Article

Decidual stromal cell response to paracrine signals from the trophoblast: amplification of immune and angiogenic modulators.

Department of Obstetrics, Gynecology, and Reproductive Sciences, University of California, San Francisco, California 94143-0132, USA.
Biology of Reproduction (Impact Factor: 4.03). 02/2007; 76(1):102-17. DOI: 10.1095/biolreprod.106.054791
Source: PubMed

ABSTRACT During the invasive phase of implantation, trophoblasts and maternal decidual stromal cells secrete products that regulate trophoblast differentiation and migration into the maternal endometrium. Paracrine interactions between the extravillous trophoblast and the maternal decidua are important for successful embryonic implantation, including establishing the placental vasculature, anchoring the placenta to the uterine wall, and promoting the immunoacceptance of the fetal allograph. To our knowledge, global crosstalk between the trophoblast and the decidua has not been elucidated to date, and the present study used a functional genomics approach to investigate these paracrine interactions. Human endometrial stromal cells were decidualized with progesterone and further treated with conditioned media from human trophoblasts (TCM) or, as a control, with control conditioned media (CCM) from nondecidualized stromal cells for 0, 3, and 12 h. Total RNA was isolated and processed for analysis on whole-genome, high-density oligonucleotide arrays containing 54,600 genes. We found that 1374 genes were significantly upregulated and that 3443 genes were significantly downregulated after 12 h of coincubation of stromal cells with TCM, compared to CCM. Among the most upregulated genes were the chemokines CXCL1 (GRO1) and IL8,CXCR4, and other genes involved in the immune response (CCL8 [SCYA8], pentraxin 3 (PTX3), IL6, and interferon-regulated and -related genes) as well as TNFAIP6 (tumor necrosis factor alpha-induced protein 6) and metalloproteinases (MMP1, MMP10, and MMP14). Among the downregulated genes were growth factors, e.g., IGF1, FGF1, TGFB1, and angiopoietin-1, and genes involved in Wnt signaling (WNT4 and FZD). Real-time RT-PCR and ELISAs, as well as immunohistochemical analysis of human placental bed specimens, confirmed these data for representative genes of both up- and downregulated groups. The data demonstrate a significant induction of proinflammatory cytokines and chemokines, as well as angiogenic/static factors in decidualized endometrial stromal cells in response to trophoblast-secreted products. The data suggest that the trophoblast acts to alter the local immune environment of the decidua to facilitate the process of implantation and ensure an enriched cytokine/chemokine environment while limiting the mitotic activity of the stromal cells during the invasive phase of implantation.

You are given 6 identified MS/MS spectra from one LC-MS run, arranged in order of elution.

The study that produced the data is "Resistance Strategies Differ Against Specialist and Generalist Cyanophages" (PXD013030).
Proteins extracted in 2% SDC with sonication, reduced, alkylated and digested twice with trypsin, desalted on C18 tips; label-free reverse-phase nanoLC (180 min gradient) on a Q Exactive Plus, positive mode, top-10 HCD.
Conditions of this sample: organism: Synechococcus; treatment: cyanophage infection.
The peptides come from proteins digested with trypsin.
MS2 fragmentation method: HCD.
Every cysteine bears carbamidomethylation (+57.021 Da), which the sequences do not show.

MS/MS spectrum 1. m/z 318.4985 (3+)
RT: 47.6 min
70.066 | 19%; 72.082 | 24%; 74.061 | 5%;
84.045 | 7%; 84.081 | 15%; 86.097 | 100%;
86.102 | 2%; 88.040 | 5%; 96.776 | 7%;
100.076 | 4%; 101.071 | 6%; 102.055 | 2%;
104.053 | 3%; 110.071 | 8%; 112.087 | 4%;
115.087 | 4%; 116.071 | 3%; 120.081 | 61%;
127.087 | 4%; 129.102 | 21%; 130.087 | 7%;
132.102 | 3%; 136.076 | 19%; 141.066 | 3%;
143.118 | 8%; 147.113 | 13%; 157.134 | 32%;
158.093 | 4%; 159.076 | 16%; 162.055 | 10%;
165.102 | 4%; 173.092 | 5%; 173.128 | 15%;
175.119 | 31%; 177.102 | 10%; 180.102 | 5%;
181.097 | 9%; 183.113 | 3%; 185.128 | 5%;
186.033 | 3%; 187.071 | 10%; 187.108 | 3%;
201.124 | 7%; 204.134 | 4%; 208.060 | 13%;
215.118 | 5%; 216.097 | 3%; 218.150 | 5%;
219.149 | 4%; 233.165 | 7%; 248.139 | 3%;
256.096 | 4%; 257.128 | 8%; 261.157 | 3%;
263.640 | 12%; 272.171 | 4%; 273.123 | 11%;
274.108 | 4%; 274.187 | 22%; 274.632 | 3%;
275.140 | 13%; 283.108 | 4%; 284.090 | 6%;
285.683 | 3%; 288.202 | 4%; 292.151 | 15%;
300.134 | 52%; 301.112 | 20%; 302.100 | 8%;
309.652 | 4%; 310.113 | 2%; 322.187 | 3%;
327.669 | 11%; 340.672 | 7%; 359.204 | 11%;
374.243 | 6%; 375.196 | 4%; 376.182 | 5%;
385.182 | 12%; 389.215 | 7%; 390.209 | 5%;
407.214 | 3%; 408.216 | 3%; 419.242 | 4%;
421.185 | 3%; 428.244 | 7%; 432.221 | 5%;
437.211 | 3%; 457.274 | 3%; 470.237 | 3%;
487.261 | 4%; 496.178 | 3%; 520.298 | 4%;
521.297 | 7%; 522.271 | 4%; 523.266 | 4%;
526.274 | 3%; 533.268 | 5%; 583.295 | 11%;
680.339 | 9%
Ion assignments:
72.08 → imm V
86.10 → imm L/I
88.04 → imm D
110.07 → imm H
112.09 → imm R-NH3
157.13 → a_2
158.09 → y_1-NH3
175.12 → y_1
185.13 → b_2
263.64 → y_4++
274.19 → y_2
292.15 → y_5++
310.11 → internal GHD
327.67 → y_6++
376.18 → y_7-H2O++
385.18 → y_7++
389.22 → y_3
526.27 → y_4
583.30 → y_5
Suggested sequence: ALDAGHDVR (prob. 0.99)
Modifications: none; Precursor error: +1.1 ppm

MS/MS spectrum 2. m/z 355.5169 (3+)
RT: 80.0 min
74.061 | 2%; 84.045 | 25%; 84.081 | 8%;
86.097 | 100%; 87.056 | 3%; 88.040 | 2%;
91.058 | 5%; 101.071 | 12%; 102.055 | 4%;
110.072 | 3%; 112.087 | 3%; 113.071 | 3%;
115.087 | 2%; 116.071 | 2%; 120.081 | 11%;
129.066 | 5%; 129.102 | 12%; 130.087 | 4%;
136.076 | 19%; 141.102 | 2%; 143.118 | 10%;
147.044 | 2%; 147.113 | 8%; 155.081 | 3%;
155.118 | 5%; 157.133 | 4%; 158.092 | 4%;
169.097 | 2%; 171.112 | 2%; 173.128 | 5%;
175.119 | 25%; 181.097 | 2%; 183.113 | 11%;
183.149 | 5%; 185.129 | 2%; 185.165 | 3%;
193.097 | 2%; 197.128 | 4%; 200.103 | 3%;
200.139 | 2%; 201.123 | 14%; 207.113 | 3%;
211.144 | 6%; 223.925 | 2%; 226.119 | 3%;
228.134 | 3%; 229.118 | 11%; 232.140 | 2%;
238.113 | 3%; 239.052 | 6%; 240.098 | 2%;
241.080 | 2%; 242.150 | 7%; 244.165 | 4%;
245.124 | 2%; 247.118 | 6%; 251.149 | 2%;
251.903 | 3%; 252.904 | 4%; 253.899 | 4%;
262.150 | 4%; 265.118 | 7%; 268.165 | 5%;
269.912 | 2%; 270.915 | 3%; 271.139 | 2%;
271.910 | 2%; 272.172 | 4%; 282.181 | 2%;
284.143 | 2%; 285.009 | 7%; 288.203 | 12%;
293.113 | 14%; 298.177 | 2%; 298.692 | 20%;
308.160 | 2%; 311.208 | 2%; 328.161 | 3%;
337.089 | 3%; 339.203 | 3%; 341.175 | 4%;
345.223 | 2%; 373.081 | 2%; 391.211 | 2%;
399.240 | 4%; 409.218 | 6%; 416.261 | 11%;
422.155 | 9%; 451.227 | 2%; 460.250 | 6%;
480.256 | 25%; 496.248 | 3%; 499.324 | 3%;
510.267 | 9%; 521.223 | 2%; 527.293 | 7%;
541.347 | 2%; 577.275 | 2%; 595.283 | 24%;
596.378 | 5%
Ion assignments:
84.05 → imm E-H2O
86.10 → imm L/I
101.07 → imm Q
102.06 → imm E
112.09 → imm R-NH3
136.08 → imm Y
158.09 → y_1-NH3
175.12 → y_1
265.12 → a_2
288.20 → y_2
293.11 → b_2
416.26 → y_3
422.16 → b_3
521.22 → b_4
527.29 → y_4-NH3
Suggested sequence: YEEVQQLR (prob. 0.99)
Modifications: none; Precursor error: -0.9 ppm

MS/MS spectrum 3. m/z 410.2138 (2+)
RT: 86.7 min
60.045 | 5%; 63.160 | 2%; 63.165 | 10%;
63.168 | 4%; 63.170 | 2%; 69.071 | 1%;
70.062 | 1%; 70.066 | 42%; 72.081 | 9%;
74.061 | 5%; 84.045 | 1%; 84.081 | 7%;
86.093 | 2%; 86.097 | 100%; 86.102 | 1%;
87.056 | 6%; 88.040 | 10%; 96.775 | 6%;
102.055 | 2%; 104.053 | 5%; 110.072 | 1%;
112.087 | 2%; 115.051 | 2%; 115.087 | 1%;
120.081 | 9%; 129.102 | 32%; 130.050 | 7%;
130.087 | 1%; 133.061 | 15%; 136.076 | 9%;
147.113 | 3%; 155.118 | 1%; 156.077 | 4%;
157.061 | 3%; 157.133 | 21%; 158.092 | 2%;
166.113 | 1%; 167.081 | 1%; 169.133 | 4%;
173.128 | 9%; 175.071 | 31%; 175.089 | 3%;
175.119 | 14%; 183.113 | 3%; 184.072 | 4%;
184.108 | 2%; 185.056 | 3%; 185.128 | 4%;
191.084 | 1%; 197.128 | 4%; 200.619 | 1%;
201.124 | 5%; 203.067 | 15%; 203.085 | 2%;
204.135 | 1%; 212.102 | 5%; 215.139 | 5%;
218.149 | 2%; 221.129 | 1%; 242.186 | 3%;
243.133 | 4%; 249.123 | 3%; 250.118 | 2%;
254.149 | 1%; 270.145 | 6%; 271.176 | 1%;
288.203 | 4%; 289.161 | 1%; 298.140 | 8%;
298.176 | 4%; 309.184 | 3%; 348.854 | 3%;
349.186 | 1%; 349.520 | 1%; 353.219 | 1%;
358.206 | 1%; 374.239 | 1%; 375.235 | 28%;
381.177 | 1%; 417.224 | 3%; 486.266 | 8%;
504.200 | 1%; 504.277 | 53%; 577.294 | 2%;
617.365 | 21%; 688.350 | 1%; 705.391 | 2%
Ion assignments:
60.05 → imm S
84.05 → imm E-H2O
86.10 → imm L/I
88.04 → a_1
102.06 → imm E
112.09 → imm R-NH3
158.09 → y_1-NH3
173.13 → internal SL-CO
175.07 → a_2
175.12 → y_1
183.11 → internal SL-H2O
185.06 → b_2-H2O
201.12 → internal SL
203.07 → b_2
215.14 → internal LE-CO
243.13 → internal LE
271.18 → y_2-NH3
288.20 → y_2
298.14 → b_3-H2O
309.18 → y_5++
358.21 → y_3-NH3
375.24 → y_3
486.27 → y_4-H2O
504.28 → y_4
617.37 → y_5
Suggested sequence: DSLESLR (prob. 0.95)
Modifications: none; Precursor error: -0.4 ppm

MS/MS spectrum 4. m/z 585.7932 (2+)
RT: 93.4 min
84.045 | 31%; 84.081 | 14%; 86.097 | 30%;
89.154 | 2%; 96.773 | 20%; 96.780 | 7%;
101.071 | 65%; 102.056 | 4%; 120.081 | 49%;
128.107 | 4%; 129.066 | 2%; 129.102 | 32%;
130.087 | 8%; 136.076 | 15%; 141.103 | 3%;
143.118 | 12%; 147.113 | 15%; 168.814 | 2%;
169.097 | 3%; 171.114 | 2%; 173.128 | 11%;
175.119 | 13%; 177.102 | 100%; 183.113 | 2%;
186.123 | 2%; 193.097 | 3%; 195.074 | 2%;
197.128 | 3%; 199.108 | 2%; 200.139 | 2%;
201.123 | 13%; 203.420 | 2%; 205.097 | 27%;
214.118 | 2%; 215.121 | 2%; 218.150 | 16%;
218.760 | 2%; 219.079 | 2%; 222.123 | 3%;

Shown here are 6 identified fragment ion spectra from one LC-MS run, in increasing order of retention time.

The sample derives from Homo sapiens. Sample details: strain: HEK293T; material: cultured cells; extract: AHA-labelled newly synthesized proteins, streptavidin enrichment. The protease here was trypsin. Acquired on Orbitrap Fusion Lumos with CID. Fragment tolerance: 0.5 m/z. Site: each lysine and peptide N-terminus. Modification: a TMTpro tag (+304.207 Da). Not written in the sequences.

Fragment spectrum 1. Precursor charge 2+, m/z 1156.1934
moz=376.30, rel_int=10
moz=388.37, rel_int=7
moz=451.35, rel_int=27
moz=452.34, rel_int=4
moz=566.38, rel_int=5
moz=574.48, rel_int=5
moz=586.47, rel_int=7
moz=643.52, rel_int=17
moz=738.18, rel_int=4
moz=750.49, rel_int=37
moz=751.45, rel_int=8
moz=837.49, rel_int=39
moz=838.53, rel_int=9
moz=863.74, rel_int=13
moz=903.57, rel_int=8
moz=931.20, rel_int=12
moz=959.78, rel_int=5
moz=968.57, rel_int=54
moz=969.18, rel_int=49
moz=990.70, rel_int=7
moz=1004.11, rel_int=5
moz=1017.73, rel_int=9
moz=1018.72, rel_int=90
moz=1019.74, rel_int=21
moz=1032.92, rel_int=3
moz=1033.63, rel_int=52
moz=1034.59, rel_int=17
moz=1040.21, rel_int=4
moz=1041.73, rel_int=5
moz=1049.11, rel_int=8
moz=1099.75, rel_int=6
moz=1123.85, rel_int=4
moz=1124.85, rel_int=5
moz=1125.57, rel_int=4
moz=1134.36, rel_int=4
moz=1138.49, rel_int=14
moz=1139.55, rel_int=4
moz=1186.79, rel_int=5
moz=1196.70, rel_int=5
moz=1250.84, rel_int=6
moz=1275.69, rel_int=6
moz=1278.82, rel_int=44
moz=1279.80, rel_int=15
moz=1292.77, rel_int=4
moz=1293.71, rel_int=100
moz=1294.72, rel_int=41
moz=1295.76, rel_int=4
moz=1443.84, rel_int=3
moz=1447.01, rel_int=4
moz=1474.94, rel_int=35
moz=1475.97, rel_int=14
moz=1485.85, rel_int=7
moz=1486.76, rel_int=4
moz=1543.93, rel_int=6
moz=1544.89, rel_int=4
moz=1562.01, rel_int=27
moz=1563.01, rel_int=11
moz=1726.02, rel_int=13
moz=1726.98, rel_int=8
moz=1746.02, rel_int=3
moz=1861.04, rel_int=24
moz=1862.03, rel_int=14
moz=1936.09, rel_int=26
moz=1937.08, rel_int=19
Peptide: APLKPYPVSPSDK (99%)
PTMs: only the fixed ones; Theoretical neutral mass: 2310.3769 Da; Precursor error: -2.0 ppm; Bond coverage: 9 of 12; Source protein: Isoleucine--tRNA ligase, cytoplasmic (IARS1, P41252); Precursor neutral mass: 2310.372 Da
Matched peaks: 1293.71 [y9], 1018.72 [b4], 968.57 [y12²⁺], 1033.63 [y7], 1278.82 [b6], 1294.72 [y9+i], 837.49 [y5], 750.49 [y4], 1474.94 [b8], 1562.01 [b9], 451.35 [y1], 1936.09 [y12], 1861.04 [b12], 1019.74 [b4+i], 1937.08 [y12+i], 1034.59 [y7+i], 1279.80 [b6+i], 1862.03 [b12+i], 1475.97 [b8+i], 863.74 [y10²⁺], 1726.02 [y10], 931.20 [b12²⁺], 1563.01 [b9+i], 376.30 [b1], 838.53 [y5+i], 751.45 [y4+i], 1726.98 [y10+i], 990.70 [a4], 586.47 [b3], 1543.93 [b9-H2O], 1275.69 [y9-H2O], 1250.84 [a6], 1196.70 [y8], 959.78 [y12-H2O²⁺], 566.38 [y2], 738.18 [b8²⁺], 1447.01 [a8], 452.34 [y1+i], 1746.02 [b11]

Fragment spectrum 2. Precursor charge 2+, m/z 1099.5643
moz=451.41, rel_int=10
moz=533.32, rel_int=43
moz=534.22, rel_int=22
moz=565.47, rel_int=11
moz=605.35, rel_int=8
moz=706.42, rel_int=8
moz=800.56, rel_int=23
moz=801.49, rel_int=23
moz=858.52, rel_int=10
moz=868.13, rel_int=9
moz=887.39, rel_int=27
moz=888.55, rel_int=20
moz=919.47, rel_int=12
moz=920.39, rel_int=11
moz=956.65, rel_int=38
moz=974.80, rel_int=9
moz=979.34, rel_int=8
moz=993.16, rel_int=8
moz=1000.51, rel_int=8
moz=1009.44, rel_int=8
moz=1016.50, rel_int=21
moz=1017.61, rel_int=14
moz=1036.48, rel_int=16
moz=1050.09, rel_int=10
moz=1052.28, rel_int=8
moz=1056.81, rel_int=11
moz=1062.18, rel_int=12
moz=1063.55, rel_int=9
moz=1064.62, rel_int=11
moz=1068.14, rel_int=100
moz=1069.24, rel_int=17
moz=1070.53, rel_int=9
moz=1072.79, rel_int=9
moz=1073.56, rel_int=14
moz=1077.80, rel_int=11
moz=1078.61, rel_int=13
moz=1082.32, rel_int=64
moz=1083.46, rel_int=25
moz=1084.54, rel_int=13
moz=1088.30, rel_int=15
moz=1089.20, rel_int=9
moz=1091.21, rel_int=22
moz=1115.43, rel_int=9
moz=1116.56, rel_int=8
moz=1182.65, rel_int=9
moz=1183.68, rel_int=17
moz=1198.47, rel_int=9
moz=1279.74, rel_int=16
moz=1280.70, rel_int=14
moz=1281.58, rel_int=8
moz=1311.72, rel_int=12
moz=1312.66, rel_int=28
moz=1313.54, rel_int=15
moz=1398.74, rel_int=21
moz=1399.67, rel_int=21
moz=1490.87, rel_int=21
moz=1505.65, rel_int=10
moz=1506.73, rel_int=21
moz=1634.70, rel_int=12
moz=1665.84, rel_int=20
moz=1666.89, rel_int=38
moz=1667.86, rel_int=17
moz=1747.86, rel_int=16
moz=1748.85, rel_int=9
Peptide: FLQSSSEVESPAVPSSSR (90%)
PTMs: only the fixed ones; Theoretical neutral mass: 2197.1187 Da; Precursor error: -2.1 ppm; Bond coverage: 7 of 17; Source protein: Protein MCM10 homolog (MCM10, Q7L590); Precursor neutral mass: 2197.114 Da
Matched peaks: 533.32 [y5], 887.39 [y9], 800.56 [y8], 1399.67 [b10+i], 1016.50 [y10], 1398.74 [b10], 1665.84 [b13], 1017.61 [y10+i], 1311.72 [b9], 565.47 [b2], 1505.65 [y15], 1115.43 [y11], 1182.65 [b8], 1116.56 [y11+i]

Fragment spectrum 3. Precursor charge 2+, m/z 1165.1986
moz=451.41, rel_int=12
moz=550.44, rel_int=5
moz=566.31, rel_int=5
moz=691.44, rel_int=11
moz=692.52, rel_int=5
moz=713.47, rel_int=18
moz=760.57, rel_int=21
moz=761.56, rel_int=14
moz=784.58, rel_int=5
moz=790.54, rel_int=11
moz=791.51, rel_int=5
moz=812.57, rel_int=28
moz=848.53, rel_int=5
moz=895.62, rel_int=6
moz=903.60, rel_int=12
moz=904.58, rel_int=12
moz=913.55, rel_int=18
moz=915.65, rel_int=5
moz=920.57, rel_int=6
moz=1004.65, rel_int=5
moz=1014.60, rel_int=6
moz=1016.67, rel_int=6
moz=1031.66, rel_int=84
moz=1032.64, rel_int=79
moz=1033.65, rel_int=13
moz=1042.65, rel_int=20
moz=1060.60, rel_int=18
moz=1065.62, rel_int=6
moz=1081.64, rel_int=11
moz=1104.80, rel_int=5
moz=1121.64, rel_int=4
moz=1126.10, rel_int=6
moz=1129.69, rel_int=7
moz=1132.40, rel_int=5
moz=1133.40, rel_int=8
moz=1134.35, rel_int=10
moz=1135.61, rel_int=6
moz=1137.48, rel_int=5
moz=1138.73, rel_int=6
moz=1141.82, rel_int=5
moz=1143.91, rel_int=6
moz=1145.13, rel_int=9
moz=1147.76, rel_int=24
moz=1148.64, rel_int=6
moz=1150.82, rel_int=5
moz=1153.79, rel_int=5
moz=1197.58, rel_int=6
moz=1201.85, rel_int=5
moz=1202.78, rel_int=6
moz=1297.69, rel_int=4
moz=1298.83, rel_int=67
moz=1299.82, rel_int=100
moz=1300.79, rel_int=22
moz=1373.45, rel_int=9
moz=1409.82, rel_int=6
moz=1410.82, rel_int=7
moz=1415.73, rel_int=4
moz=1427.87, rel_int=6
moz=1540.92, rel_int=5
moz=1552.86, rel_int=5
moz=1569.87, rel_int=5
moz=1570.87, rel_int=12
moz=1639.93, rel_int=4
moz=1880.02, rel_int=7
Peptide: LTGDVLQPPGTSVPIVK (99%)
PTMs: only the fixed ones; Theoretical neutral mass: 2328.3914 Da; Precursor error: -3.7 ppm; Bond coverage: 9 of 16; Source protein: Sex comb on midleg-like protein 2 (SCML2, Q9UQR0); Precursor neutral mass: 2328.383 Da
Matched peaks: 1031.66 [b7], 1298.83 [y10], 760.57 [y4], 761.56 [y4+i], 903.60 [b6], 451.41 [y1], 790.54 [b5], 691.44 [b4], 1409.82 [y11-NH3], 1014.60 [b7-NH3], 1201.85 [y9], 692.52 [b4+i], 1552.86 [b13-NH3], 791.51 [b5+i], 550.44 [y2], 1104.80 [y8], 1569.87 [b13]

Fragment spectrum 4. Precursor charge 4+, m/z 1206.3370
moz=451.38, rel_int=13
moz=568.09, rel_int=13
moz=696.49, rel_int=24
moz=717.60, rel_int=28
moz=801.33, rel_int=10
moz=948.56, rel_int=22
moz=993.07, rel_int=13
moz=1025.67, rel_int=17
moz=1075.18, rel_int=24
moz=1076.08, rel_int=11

0 Bookmarks
 · 
77 Views
  • Source
    [Show abstract] [Hide abstract]
    ABSTRACT: Embryo implantation and formation of a functional placenta are complex processes that require a plethora of regulatory molecules. In recent years, many of these mediators have been identified, often from studies in experimental animals. Furthermore, their expression patterns at the embryo-maternal interface in women have been characterized and provide clues to their potential actions. What has been missing in most cases is any experimental demonstration of their function. Proteases, cytokines and chemokines are among the molecules identified at the embryo-maternal interface. Functional studies of the protease, proprotein convertase (PC)6, the gp130 cytokines, leukemia inhibitory factor (LIF) and interleukin (IL)11 and the chemokines, CX3CL1 and CCL14 demonstrate potential actions within the uterine cavity. These actions include: enhancing blastocyst development, modifying adhesive properties of the blastocyst and the uterine epithelial surface, and providing chemotactic guidance to the blastocyst. As implantation proceeds, PC6 and IL-11 also act to drive decidualization. The products (proteases, chemokines and cytokines) produced by these decidual cells provide a unique environment. This is important for both directing and restraining trophoblast invasion and for leukocyte trafficking into the decidua until the placenta is fully established.